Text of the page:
How hackers can target your phone to mine cryptocurrencies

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Mining is basically the process of helping verify and process transactions in a given virtual currency. In exchange miners are rewarded with some of the currency themselves.
Legitimate mining operations link thousands of processors together to increase the computing power available to earn cryptocurrencies.
Has your smartphone suddenly slowed down, warmed up and the battery drained down for no apparent reason? If so, it may have been hijacked to mine cryptocurrencies.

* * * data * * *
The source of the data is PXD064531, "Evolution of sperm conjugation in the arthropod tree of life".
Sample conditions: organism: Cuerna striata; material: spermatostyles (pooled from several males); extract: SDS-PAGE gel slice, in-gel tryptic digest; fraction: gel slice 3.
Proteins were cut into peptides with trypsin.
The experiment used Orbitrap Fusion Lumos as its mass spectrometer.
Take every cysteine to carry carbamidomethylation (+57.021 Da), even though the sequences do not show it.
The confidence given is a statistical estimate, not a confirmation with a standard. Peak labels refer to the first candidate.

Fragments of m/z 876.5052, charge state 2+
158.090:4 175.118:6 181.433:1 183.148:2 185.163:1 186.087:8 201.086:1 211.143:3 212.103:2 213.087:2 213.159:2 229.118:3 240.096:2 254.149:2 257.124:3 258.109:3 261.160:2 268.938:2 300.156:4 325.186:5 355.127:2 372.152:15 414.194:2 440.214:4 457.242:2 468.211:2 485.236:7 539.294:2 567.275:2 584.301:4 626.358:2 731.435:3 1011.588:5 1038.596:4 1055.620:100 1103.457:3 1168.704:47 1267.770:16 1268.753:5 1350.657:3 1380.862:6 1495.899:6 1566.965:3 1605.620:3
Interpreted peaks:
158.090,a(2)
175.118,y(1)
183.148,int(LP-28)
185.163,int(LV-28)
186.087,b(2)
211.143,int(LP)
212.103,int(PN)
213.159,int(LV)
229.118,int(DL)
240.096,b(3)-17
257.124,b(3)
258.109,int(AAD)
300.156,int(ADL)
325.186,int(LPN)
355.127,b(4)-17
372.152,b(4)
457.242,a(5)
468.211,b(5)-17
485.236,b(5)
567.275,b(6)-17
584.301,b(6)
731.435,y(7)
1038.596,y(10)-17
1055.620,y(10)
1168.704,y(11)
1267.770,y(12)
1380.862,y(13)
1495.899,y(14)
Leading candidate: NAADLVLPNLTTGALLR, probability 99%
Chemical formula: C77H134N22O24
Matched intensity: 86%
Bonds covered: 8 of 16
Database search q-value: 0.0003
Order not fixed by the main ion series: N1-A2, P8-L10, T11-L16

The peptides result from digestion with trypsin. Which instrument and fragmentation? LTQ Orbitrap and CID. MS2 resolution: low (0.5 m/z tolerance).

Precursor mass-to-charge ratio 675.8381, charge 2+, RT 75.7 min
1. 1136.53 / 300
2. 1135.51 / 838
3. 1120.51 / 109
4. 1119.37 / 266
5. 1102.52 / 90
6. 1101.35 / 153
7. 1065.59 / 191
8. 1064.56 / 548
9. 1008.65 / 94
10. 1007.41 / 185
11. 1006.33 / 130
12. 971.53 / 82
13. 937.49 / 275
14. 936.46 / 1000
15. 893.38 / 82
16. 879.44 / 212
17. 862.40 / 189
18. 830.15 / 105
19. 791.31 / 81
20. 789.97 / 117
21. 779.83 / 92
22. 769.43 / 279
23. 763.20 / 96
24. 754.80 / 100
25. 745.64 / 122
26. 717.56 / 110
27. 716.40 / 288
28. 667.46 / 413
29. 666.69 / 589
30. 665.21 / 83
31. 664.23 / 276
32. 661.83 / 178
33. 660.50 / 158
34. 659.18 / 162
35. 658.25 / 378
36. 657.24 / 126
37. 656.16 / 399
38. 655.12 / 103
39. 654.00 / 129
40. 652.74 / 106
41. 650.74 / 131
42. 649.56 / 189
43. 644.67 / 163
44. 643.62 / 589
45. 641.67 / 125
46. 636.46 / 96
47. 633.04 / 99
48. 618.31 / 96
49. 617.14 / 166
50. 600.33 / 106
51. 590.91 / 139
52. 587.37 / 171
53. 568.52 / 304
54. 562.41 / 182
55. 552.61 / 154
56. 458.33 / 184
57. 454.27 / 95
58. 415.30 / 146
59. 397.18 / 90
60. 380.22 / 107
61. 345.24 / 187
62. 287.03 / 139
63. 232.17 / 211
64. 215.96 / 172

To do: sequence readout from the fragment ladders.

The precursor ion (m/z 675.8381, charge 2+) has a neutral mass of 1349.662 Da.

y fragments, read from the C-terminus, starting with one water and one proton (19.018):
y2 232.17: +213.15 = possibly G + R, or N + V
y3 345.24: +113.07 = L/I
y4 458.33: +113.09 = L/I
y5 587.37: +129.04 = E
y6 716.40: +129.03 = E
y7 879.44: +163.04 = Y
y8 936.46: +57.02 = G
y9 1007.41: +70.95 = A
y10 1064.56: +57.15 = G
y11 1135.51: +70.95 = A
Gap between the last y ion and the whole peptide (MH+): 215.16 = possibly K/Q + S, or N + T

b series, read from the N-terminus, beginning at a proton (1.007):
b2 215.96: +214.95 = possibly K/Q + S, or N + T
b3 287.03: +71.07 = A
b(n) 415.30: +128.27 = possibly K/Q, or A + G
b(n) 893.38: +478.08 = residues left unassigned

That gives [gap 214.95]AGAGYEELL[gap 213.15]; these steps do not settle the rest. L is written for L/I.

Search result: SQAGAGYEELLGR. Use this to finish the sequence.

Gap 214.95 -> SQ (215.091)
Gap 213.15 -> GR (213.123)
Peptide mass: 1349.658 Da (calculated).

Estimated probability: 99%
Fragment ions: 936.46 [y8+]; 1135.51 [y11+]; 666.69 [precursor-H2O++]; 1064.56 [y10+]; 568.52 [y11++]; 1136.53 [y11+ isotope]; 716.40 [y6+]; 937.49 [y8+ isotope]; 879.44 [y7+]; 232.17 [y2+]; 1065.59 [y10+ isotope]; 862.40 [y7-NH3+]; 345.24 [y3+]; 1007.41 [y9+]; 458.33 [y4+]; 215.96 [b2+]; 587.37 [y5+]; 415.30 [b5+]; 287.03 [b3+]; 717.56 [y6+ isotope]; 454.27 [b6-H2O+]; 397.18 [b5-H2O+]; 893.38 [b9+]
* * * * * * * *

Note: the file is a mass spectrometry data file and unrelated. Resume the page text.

This new type of cyberattack is called “cryptojacking” by security experts.
The popularity of games makes them attractive for hackers.
It “consists of entrapping an internet server, a personal computer or a smartphone to install malware to mine cryptocurrencies,” said Gerome Billois, an expert at the IT service management company Wavestone.
Mining bitcoin, ethereum, monero and other cryptocurrencies may be very profitable, but it does require considerable investments and generates huge electricity bills.
But hackers have found a cheaper option: surreptitiously exploiting the processors in smartphones.
To lure victims, hackers turn to the digital world’s equivalent of the Trojan horse subterfuge of Greek mythology: inside an innocuous-looking app or programme hides a malicious one.



citizen.co.za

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